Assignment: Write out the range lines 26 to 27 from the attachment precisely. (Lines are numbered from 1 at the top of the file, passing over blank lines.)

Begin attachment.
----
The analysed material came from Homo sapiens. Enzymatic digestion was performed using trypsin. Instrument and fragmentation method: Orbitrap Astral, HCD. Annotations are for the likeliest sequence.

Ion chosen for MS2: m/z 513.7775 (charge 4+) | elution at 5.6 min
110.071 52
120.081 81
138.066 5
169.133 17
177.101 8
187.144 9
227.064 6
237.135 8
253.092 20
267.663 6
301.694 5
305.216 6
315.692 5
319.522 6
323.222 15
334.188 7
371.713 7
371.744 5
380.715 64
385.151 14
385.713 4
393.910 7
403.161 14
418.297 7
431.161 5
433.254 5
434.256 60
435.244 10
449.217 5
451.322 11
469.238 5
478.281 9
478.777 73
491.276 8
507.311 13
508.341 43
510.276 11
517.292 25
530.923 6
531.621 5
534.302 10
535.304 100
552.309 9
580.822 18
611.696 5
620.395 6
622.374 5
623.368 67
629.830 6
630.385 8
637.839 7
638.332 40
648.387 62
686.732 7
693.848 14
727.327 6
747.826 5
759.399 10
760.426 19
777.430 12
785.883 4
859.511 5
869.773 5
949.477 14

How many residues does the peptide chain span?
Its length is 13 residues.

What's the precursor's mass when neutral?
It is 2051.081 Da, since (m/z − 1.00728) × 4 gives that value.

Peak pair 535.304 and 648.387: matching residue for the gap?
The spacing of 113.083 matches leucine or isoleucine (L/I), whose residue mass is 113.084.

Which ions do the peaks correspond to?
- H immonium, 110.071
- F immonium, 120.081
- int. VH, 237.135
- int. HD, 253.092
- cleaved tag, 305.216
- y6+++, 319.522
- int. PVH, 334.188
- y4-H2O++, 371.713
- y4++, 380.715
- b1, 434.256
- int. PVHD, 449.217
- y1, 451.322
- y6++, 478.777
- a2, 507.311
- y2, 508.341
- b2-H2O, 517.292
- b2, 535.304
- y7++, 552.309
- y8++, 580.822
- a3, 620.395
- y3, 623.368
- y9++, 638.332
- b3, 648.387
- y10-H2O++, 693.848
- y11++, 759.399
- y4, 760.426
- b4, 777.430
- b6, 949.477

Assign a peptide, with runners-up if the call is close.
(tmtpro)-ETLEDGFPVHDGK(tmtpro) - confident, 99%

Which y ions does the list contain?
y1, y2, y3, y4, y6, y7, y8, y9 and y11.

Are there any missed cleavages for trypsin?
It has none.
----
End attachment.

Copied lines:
418.297 7
431.161 5